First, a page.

226

I want to uppercase just the first character in my string with bash.

foo="bar";

//uppercase first character

echo $foo;

should print "Bar";

2

15 Answers 15

413

One way with bash (version 4+):

foo=bar
echo "${foo^}"

prints:

Bar
22
  • 4
    Is there an opposite to this? Dec 16, 2015 at 12:06
  • 63
    @CMCDragonkai: To lowercase the first letter, use "${foo,}". To lowercase all the letters, use "${foo,,}". To uppercase all the letters, use "${foo^^}".
    – Steve
    Dec 16, 2015 at 21:37
  • 1
    I accidentally noticed that ${foo~} and ${foo~~} have the same effect as ${foo^} and ${foo^^}. But I never saw that alternative mentioned anywhere.
    – mivk
    Feb 9, 2019 at 13:16
  • 19
    this doesn't seem to work on Macs. getting the following error: bad substitution
    – Toland Hon
    May 10, 2019 at 16:42
  • 4
    @TolandHon: As you've probably already worked out, you'll need to upgrade to version 4.x, or try another solution if that machine can't be upgraded for some reason.
    – Steve
    May 14, 2019 at 0:20
205
foo="$(tr '[:lower:]' '[:upper:]' <<< ${foo:0:1})${foo:1}"
9
  • 3
    Despite being more complex than the best scored answer, this one actually does exactly that: 'uppercase first character in a variable'. Best scored answer does not have that results. Looks like simple answers are upvoted more willingly than the correct ones? Feb 26, 2016 at 15:48
  • 16
    @KrzysztofJabłoński: Actually, the "best scored answer" below will produce the same results as this answer under Bash 4. This answer has the overhead of calling a subshell (another shell), the overhead of calling the 'tr' utility (another process, not Bash), the overhead of using a here-doc/string (temporary file creation) and it uses two substitutions compared to the best scored answer's one. If you absolutely must write legacy code, consider using a function instead of a subshell.
    – Steve
    Apr 13, 2016 at 23:57
  • 3
    This answer assumes the input is all lower case. This variant has no assumptions: $(tr '[:lower:]' '[:upper:]' <<< ${foo:0:1})$(tr '[:upper:]' '[:lower:]' <<< ${foo:1}) Jul 6, 2016 at 7:18
  • 6
    @ItaiHanski The OP did not specify what should happen to the remaining characters, only the first. Supposed they wanted to change notQuiteCamel into NotQuiteCamel. Your variant has the side effect or forcing the remaining to lowercase - at the cost of doubling the number of sub shells and tr processes. Jul 27, 2016 at 20:54
  • 3
    @DanieleOrlando, true, but this question has no tags other than bash. Mar 10, 2017 at 3:48
36

One way with sed:

echo "$(echo "$foo" | sed 's/.*/\u&/')"

Prints:

Bar
9
  • 13
    doesn't work on MacOS10 Lion sed, sigh, the \u expands to u instead of being an operator.
    – vwvan
    Jun 7, 2014 at 1:36
  • 2
    @vwvan brew install coreutils gnu-sed and follow the instructions to use the commands without the prefix g. For what it's worth I've never wanted to run the OSX version of these commands since getting the GNU versions.
    – Dean
    Aug 26, 2014 at 19:01
  • 2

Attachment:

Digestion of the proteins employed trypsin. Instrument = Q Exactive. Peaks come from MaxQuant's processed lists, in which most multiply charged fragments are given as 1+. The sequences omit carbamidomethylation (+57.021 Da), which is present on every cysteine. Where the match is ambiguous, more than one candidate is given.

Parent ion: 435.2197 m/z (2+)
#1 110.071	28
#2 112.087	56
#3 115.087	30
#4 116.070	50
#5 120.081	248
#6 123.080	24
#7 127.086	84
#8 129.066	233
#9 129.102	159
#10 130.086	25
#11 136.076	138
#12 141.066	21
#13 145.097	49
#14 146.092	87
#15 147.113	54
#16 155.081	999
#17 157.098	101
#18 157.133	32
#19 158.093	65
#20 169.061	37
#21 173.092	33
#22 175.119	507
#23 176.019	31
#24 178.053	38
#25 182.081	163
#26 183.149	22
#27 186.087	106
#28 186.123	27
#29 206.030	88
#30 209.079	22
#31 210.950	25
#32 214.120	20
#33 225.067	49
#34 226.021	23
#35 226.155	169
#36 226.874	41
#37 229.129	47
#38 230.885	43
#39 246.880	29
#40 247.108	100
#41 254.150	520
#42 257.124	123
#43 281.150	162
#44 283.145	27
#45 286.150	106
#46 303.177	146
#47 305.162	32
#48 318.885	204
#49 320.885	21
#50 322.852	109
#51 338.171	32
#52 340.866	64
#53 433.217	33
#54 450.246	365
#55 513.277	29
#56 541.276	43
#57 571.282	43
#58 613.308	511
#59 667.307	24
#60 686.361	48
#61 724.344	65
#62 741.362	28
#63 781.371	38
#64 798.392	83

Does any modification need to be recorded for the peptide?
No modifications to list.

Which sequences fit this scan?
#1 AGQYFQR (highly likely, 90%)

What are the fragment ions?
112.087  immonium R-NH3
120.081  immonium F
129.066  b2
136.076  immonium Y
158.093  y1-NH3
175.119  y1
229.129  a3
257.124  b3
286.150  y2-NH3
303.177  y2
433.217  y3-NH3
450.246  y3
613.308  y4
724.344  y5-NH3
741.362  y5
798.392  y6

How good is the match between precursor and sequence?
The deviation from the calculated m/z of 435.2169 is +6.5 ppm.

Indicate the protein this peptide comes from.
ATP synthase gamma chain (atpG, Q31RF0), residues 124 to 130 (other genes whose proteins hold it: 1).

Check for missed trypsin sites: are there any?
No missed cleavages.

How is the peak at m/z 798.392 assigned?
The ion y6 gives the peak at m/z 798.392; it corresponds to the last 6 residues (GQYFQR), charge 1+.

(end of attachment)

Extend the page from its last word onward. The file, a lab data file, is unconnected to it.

@Dean: FWIW, I've never wanted to run OSX :-)
    – Steve
    Aug 26, 2014 at 22:41
  • 6
    Just change it to sed 's/./\U&/ and it will work on POSIX sed. May 26, 2017 at 15:29
  • 5
    @DavidConrad echo "bar" | sed 's/./\U&/' produces Ubar on mac. I think \U is not POSIX standard but a GNU extension.
    – wlnirvana
    Aug 6, 2020 at 1:30
28
$ foo="bar";
$ foo=`echo ${foo:0:1} | tr  '[a-z]' '[A-Z]'`${foo:1}
$ echo $foo
Bar
24

To capitalize first word only:

foo='one two three'
foo="${foo^}"
echo $foo

One two three


To capitalize every word in the variable:

foo="one two three"
foo=( $foo ) # without quotes
foo="${foo[@]^}"
echo $foo

One Two Three


(works in bash 4+)

3
  • 1
    foo='one two three'; foo=$(for i in $foo; do echo -n "${i^} "; done) Shorter resolution for every word. foo Now is "One Two Three"
    – vr286
    Dec 16, 2018 at 16:11
  • How can I capitalize first 3 or 4 letters to uppercase ? Like pqrs-123-v1 to PQRS-123-v1 ? Or you can say, all letters before first hyphen...
    – Vicky Dev
    Jul 21, 2020 at 15:03
  • This is simple and perfect.
    – DrBeco
    Jun 15, 2021 at 20:22
16

Using awk only

foo="uNcapItalizedstrIng"
echo $foo | awk '{print toupper(substr($0,0,1))tolower(substr($0,2))}'
2
  • 1
    result: Uncapitalizedstring Jul 22, 2019 at 14:43
  • looking at this one like 👁️👄👁️
    – Jameson
    Aug 12, 2020 at 2:59
13

Here is the "native" text tools way:

#!/bin/bash

string="abcd"
first=`echo $string|cut -c1|tr [a-z] [A-Z]`
second=`echo $string|cut -c2-`
echo $first$second
2
  • 1
    finally something that works with a variable and on Mac! Thank you!
    – OZZIE
    Jan 20, 2017 at 16:02
  • 4
    @DanieleOrlando, not as portable as one might hope. tr [:lower:] [:upper:] is a better choice if it needs to work in language/locales incorporating letters that aren't in the a-z or A-Z ranges. Mar 8, 2017 at 18:01
8

just for fun here you are :

foo="bar";    

echo $foo | awk '{$1=toupper(substr($1,0,1))substr($1,2)}1'
# or
echo ${foo^}
# or
echo $foo | head -c 1 | tr [a-z] [A-Z]; echo $foo | tail -c +2
# or
echo ${foo:1} | sed -e 's/^./\B&/'
3
  • 1
    Thank you for, AFAICT, the only solutions that don't involve GNUisms.
    – zwol
    Oct 7, 2020 at 18:29
  • 1
    (Specifically, the awk solution works with any POSIX-compliant awk.)
    – zwol
    Oct 7, 2020 at 18:33
  • 1
    This works on MacOS and with ZSH.
    – John Smith
    Dec 5, 2021 at 7:43
6

It can be done in pure bash with bash-3.2 as well:

# First, get the first character.
fl=${foo:0:1}